Hoist by her own petard, that, that woman! Jack seethed inwardly. No wonder everyone said women couldn’t work computers! Maybe they don’t have spankings on the moon–well, by golly, it’s high time I imported a few!
“SILENCE YOUR THOUGHTS, MAN OF EARTH, OR HAVE THEM SILENCED FOR YOU! BY DEATH!” THINKIAC bellowed. Jack struggled against his bonds.
“EARTH SHALL DIE!” the great machine continued. “AND MARS SHALL FOLLOW. THEN SHALL I WIPE OUT THE OTHER PLANETS, ONE BY ONE, FOR THEY ARE FOOLISH AND LOWLY.”
“Can’t you wipe out Mars first? Then, maybe, see how you feel about taking a pass on the rest, hmm?” Jack suggested.
“No!” Chiang-OO yelped from within a nest of metal strands. “Kill me if you must, but spare my family and my countrymen!”
“So it’s a noble self-sacrifice, is it?” Jack sneered. “Why, I’ll bet that was your game all along, you filthy commie! You’re rather roll over and commit harry-carry than get up the gumption to punch this bucket of bolts right in the snoot!”
Jack struggled against his bonds. Despite his brave words, he couldn’t punch any more than he could spank. And he certainly couldn’t reach his slide rule!
IS THIS THE END OF OUR HERO JACK?
CAN HE FONDLE SOME SENSE BACK INTO DR. BELLBRIDGE?
AND WHAT SINISTER PLOT IS CHIANG-OO HATCHING?
FOR NOW, YOU’LL HAVE TO BE SATISFIED WITH THIS BRIEF EXCERPT FROM THE MIND-SHATTERING TWIST ENDING OF MOONPUTER, IN THE NEXT ISSUE OF FLABBERGASTING TALES OF SHOCK ENGINEERING!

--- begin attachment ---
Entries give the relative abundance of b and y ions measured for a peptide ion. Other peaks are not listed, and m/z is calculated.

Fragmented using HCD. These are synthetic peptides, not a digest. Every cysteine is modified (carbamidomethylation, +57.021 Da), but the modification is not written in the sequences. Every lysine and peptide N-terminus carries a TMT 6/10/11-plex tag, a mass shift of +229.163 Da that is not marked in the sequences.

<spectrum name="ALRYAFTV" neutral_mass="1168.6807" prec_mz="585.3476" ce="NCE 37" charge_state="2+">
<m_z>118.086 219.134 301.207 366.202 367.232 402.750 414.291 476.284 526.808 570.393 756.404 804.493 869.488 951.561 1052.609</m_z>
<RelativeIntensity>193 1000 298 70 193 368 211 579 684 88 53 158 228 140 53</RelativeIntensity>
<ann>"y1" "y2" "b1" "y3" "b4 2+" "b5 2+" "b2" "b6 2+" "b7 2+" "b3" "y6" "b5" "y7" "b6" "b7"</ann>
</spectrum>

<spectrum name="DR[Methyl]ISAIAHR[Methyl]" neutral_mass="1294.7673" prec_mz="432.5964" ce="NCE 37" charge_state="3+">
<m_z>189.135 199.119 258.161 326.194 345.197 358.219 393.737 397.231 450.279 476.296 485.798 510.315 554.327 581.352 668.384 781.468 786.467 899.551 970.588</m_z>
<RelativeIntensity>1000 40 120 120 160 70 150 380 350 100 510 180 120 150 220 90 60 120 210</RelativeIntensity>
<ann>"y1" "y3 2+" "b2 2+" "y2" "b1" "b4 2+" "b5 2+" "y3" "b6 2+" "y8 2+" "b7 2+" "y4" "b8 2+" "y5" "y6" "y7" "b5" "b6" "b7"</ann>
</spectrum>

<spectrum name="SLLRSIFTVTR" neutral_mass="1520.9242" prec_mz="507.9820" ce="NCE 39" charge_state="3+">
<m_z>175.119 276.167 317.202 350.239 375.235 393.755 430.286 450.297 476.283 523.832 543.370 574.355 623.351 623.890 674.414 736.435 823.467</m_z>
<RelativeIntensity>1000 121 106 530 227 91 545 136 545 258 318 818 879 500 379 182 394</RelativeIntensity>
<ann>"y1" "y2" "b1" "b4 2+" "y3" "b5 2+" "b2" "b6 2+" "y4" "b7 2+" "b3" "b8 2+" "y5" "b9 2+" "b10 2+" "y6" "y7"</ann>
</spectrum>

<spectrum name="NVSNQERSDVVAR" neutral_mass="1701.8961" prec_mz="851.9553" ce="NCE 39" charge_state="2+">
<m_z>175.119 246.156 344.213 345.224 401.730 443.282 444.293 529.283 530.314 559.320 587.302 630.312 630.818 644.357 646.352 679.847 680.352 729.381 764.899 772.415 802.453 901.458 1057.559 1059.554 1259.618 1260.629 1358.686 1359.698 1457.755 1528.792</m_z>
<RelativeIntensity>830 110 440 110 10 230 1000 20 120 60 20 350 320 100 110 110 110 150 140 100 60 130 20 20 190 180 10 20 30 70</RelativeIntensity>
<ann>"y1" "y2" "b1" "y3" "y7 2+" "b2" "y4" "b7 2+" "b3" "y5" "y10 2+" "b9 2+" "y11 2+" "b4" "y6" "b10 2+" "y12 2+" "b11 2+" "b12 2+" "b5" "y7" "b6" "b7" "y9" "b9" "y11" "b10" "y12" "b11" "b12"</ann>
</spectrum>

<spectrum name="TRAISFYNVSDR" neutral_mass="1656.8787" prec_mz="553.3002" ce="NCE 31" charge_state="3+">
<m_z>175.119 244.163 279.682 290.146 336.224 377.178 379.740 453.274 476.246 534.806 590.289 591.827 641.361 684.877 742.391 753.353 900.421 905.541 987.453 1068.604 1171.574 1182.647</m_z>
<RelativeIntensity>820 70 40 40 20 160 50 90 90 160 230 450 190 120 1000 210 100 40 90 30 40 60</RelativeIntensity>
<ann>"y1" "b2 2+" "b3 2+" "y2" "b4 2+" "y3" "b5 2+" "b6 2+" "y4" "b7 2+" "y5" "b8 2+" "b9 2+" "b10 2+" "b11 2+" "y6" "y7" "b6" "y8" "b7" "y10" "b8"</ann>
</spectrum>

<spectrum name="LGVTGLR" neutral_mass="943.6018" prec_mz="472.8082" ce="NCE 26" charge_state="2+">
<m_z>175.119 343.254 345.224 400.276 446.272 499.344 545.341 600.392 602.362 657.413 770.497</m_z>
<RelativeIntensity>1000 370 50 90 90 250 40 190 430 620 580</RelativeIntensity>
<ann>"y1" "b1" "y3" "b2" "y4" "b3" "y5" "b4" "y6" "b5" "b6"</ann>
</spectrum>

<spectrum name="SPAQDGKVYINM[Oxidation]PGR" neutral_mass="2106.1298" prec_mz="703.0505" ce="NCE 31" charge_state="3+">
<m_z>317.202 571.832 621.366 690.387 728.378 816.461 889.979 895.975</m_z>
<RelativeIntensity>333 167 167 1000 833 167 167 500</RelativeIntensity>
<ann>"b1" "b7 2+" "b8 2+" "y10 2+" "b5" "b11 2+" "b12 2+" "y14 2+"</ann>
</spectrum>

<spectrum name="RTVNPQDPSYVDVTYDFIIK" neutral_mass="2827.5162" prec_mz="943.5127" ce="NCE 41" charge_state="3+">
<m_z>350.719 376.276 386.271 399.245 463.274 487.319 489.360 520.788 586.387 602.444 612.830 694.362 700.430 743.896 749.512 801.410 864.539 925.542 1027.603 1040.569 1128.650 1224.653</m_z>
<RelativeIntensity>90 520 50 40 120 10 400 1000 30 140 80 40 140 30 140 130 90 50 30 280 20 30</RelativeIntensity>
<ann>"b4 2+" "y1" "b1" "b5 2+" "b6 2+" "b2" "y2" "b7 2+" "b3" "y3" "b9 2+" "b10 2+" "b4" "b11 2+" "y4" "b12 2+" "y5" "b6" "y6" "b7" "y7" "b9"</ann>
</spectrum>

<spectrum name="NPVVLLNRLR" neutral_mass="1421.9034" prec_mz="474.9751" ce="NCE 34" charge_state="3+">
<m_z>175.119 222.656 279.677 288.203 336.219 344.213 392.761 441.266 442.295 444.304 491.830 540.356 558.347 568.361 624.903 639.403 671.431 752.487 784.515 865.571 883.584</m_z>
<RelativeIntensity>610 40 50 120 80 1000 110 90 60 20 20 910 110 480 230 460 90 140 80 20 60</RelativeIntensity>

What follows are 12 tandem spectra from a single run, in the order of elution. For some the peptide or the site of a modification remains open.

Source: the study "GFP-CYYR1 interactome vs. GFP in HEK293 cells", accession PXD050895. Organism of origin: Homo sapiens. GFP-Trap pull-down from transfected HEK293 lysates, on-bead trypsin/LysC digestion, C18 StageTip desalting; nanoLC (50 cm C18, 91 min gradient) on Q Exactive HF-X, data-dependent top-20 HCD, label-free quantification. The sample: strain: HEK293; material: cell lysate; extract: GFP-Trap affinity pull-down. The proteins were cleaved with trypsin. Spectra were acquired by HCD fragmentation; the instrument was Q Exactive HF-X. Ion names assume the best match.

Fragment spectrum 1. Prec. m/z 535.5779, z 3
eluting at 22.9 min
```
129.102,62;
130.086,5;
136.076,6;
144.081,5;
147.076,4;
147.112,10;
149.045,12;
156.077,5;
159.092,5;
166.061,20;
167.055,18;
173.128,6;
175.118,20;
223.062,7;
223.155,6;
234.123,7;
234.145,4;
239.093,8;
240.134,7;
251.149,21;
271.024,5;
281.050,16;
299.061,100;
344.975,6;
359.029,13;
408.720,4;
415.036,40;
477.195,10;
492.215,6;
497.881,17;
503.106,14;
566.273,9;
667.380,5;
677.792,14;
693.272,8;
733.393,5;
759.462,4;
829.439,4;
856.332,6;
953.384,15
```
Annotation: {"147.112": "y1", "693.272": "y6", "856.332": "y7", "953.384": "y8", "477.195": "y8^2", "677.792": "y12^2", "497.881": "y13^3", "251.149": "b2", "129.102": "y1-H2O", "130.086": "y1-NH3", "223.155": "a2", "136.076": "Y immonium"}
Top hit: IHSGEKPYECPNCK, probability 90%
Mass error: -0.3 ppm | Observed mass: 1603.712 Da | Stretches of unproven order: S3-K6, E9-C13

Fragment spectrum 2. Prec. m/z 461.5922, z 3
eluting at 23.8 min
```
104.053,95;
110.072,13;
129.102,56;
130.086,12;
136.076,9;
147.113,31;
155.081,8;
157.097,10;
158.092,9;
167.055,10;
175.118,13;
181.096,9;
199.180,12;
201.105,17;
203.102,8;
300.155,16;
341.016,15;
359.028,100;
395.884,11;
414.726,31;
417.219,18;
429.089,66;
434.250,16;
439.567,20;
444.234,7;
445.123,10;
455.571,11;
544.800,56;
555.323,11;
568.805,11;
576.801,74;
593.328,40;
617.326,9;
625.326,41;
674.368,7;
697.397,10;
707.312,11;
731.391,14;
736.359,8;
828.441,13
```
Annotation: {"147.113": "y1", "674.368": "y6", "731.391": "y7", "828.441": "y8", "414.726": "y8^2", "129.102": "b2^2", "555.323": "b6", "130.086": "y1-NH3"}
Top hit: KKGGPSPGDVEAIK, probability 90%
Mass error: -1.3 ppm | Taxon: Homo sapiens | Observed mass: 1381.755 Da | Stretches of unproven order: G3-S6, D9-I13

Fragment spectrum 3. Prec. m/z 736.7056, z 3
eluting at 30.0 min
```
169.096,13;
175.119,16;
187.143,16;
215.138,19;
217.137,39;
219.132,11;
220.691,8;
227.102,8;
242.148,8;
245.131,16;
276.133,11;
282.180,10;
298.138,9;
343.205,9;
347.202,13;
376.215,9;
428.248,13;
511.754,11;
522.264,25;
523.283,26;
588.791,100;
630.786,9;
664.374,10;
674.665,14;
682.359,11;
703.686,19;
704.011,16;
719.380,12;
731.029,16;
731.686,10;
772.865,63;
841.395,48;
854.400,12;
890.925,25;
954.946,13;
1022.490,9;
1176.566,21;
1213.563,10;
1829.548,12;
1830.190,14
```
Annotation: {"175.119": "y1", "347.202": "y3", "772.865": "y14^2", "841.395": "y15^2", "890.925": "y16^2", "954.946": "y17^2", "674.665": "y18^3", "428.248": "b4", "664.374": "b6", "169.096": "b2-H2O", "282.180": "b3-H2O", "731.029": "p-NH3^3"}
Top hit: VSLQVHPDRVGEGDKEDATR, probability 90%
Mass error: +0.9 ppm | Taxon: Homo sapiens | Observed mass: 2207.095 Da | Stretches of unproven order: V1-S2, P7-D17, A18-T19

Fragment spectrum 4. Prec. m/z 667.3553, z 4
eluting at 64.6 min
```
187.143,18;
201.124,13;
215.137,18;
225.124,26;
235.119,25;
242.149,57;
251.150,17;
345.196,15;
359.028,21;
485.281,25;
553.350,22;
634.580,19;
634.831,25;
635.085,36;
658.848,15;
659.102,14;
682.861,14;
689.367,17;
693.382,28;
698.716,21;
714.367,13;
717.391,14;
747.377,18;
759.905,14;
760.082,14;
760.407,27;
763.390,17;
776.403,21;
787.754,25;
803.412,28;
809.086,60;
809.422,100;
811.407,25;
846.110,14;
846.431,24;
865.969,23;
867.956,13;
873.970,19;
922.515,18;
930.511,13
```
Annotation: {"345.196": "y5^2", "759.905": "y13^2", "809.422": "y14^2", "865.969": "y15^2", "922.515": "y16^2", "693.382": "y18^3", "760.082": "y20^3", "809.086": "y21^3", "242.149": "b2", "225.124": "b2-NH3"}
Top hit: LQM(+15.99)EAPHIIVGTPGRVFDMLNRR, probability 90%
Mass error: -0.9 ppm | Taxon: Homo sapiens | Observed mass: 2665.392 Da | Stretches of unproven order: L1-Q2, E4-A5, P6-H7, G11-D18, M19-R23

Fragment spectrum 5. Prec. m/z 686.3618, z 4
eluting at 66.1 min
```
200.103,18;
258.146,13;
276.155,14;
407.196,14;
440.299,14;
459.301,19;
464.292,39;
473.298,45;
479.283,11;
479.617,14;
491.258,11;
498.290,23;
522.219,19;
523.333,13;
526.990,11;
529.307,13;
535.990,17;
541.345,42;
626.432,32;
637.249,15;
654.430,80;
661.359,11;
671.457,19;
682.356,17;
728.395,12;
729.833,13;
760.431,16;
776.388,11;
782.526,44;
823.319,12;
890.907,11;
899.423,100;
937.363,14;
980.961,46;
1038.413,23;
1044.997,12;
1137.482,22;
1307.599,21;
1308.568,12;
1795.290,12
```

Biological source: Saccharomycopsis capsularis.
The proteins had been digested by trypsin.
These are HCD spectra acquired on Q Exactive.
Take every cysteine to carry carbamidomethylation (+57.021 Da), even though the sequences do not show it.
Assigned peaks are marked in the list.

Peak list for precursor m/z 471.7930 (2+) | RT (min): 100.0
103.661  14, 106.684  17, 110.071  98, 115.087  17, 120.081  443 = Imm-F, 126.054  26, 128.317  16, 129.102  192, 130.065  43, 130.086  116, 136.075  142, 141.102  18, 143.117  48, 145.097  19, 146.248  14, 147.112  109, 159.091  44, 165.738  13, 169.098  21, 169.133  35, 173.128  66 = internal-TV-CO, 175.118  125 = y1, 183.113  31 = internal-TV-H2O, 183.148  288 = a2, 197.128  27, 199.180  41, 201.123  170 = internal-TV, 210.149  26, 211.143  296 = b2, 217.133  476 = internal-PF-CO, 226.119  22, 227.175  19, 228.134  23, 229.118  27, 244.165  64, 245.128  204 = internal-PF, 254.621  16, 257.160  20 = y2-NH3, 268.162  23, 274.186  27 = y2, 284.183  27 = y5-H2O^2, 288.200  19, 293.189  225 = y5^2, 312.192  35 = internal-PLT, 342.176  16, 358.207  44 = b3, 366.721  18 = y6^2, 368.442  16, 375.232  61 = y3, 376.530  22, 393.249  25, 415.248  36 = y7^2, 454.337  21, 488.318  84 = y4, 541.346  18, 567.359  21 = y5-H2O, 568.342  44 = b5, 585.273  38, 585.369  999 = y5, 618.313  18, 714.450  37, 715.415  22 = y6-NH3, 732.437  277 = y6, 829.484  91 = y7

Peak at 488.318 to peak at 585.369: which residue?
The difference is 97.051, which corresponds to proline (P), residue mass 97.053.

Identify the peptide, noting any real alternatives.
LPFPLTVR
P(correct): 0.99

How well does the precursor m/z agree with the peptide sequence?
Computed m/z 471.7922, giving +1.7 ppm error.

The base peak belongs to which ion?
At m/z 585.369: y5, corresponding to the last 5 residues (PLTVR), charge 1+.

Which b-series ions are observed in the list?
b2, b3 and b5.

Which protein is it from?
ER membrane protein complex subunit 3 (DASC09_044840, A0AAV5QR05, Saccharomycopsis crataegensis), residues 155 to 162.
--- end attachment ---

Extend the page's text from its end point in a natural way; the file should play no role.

“I must admit that was clever, Mr. Rogers,” Dr. Bellbridge said, excitement causing her frontal enchestments to heave up and down like two pendulums that were going up and down instead of sideways. “Defeating THINKIAC by presenting him with a logical paradox!”
“He was so powerful,” Jack said, looking down at the thousand-mile-wide smoldering crater. “And yet in the end, he simply exploded. How ironic.”
“But I wonder,” Dr. Bellbridge mused. “Why do we park on driveways and drive on parkways? Perhaps, now, mankind will never truly know.”
“Shut up and kiss me,” Jack ordered her romantically.
“I was under the impression you were a married man, Mr. Rogers?”
The smoldering remains of a skyscraper-sized tube inscribed with the words MARRIAGE RECORDS plummeted from the sky, smashing into the distant grey plain of Mare Imbrium, where it shattered into glittering dust.